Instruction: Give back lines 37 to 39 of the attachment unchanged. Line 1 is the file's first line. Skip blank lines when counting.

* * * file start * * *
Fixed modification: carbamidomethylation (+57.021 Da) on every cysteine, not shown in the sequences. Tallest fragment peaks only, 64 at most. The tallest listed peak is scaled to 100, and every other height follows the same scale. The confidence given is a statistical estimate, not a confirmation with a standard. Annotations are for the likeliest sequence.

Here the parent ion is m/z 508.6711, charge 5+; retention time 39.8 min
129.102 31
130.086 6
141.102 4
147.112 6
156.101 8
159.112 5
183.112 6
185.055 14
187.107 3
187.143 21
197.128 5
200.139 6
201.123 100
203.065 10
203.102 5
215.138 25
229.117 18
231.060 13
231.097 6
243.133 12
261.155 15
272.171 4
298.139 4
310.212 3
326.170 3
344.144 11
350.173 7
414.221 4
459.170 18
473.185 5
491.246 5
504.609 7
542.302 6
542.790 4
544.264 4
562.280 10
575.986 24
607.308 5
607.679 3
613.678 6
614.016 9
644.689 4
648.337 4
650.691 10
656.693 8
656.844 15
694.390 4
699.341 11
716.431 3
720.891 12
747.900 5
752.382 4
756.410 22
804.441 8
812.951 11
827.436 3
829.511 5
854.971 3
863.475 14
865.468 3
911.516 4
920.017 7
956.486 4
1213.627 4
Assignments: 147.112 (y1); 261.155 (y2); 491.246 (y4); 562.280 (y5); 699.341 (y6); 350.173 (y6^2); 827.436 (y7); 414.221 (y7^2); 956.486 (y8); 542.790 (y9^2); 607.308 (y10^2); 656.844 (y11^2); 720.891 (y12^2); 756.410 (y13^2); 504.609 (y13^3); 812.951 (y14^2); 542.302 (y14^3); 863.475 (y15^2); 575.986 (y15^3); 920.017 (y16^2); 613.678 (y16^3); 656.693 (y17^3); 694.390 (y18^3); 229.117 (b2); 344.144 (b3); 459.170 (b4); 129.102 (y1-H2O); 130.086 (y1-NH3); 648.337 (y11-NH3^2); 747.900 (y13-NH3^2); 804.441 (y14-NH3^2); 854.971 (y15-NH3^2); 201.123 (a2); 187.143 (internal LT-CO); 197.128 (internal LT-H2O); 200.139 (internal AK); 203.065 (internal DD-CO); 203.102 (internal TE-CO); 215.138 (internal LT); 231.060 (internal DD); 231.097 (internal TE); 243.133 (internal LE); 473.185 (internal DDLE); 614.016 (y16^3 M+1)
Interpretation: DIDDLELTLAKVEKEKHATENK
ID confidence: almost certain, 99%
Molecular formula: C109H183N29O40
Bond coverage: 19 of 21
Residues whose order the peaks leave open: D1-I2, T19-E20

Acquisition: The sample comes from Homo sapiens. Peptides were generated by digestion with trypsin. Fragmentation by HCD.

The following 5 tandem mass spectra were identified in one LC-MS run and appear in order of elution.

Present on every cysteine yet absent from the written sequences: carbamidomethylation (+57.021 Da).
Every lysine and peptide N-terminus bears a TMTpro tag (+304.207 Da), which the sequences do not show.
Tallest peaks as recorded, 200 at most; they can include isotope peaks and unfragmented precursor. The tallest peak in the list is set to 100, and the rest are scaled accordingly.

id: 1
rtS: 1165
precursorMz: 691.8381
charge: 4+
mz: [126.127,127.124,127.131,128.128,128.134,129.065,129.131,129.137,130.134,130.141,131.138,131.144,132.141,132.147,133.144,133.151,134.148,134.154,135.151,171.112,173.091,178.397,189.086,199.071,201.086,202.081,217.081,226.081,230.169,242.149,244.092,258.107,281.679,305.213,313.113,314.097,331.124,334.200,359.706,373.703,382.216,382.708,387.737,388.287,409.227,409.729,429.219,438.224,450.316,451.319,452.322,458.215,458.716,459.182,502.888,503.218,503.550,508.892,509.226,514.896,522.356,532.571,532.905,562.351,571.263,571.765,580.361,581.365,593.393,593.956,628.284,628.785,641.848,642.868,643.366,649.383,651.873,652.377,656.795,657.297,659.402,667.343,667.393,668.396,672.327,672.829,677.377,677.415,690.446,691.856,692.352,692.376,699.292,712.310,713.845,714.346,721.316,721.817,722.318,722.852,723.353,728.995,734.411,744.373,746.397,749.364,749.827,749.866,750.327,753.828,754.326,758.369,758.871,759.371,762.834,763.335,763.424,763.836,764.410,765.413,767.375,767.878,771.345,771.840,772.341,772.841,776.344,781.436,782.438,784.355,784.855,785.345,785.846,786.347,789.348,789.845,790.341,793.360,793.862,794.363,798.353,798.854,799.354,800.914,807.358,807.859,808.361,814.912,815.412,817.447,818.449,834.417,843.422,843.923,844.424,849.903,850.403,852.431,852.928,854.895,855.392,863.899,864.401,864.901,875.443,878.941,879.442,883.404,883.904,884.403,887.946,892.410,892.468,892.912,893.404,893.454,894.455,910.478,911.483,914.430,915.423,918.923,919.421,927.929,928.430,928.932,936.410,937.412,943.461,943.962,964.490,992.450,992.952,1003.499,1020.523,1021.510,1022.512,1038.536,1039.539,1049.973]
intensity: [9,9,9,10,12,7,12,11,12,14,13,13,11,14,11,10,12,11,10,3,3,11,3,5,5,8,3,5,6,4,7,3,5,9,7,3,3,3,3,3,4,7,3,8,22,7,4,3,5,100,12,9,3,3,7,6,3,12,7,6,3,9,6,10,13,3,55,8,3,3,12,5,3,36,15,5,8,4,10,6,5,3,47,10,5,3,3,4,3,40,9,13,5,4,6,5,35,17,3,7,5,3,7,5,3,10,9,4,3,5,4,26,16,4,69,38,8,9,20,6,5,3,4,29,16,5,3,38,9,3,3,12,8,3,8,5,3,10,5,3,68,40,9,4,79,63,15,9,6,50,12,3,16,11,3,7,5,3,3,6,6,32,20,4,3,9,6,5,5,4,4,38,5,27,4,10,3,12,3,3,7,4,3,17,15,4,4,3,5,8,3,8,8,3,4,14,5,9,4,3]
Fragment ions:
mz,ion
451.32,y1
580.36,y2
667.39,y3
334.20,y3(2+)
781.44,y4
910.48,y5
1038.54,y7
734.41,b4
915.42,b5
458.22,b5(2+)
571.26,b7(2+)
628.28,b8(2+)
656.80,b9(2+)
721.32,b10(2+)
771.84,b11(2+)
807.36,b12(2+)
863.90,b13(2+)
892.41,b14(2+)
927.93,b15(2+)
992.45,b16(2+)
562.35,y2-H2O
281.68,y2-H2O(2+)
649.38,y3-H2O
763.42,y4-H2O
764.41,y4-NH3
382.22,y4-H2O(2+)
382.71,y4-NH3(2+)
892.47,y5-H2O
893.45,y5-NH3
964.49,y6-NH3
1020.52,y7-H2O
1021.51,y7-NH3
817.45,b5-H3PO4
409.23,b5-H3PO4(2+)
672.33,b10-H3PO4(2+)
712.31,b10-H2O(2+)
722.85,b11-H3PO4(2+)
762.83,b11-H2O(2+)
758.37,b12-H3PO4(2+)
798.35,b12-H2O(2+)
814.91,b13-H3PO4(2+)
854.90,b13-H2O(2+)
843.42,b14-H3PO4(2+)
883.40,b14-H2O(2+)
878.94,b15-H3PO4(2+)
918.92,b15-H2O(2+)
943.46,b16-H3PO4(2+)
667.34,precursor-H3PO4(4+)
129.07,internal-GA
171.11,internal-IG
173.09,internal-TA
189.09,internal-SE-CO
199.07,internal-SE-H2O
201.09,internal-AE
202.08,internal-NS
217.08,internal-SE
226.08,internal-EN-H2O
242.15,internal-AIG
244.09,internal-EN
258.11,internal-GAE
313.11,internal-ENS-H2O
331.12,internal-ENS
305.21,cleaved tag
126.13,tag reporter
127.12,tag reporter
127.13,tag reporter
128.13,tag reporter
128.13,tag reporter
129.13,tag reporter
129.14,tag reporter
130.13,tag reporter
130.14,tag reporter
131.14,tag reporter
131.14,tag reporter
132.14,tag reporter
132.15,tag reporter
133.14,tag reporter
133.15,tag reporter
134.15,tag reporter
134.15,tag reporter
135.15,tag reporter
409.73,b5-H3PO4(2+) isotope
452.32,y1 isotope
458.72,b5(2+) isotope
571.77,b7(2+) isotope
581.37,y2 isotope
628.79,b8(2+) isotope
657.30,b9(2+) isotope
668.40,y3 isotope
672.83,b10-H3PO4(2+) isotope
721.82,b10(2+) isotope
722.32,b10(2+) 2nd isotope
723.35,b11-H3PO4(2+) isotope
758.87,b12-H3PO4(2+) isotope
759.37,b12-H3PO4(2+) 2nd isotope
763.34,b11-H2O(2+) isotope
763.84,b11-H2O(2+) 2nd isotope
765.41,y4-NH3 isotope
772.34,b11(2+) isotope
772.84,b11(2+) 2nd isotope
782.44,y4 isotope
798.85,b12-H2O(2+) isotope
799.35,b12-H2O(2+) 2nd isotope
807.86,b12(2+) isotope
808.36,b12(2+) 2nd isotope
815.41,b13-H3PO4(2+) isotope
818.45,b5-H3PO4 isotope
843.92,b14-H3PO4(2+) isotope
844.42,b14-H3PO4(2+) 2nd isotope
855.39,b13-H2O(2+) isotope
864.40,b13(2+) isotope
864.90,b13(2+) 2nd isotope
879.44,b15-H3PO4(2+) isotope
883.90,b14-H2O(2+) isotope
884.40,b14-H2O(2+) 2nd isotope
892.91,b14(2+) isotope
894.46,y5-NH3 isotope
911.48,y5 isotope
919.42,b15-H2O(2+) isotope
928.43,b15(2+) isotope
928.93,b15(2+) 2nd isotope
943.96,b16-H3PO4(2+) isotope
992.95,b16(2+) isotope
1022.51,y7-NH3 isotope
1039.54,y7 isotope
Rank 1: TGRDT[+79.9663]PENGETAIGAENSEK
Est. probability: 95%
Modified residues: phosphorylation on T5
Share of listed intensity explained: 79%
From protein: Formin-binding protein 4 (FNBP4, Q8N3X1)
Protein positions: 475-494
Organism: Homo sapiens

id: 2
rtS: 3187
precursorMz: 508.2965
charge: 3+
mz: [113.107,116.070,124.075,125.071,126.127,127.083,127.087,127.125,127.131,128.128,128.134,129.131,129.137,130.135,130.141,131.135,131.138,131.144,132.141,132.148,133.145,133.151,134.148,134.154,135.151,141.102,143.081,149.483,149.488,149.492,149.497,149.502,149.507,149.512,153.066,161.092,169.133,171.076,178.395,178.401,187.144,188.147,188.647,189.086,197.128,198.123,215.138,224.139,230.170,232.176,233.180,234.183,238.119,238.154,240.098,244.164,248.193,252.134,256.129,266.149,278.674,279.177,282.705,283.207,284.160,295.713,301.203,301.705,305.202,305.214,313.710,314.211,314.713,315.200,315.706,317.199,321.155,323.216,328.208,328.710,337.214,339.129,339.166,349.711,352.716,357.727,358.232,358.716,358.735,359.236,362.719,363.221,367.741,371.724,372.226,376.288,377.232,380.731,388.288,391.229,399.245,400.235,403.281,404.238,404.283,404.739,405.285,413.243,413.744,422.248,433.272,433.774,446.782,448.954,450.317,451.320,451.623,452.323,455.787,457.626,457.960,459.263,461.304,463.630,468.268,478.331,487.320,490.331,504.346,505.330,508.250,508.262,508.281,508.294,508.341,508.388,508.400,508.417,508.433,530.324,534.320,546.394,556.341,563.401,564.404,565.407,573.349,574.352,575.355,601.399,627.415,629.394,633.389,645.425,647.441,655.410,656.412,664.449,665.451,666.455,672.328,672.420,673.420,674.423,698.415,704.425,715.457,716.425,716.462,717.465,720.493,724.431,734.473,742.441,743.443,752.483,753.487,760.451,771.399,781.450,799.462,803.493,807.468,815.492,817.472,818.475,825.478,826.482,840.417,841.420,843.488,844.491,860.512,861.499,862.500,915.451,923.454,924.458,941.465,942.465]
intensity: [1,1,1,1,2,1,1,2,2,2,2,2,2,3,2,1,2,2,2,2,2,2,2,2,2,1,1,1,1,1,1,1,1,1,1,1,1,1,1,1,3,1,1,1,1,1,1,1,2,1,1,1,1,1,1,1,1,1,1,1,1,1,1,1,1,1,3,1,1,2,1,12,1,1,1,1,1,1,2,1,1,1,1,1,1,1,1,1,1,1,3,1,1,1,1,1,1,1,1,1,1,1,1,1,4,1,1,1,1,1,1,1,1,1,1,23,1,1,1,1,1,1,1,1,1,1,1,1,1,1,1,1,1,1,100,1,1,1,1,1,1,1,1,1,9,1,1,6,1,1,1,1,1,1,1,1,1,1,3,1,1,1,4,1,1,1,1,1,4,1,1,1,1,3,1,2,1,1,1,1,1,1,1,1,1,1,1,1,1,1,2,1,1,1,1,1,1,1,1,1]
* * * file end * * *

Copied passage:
544.264 4
562.280 10
575.986 24